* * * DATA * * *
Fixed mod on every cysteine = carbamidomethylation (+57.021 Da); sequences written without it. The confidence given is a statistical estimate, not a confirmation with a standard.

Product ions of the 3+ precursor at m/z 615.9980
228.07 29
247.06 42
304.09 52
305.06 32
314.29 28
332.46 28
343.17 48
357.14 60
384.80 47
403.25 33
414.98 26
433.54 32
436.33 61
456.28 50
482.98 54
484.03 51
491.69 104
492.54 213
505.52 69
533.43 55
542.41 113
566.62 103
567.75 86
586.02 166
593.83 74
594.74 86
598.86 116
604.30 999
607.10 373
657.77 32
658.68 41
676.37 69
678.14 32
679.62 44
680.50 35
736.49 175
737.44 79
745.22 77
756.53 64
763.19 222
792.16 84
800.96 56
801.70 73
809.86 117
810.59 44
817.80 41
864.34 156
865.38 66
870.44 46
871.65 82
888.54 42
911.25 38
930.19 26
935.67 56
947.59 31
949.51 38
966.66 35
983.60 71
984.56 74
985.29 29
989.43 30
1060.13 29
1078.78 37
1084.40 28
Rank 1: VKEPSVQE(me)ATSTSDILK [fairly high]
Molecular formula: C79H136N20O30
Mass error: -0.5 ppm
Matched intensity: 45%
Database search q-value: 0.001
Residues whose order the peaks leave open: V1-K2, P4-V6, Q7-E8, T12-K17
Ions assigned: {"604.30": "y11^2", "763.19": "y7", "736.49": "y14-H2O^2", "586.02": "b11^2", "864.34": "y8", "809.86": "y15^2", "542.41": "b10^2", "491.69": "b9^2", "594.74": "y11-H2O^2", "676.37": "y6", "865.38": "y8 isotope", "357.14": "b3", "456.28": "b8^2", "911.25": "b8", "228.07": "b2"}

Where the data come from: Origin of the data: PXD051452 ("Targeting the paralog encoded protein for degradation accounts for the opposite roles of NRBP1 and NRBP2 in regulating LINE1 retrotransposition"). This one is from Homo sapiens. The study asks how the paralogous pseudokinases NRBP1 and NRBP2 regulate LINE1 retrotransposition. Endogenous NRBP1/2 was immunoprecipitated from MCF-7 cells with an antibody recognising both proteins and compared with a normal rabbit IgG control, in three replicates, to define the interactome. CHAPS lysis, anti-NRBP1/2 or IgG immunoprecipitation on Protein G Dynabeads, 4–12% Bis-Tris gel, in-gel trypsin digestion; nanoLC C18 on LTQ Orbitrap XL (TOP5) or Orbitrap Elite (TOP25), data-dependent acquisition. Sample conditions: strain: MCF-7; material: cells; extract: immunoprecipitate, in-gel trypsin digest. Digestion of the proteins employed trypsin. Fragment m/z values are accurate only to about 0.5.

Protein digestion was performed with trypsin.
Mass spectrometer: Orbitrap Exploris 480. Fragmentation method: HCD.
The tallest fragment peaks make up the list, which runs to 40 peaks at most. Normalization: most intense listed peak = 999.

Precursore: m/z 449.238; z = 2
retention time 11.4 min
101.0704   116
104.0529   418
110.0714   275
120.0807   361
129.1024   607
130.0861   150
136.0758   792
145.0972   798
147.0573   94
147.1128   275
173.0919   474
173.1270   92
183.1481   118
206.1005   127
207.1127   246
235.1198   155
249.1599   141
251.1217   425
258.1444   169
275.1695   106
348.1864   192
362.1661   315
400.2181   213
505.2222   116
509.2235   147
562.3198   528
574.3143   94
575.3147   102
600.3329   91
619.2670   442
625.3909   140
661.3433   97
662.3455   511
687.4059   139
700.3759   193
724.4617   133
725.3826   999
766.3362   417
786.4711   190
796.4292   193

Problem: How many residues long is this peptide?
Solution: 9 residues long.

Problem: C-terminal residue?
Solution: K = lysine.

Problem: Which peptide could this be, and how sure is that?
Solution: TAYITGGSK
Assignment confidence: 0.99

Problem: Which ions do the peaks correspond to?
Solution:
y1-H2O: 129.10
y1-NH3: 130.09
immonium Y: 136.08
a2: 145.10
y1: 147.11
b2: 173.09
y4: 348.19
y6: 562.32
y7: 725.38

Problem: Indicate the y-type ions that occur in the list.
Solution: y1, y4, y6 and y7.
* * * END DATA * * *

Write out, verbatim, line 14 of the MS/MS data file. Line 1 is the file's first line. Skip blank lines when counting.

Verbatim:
433.54 32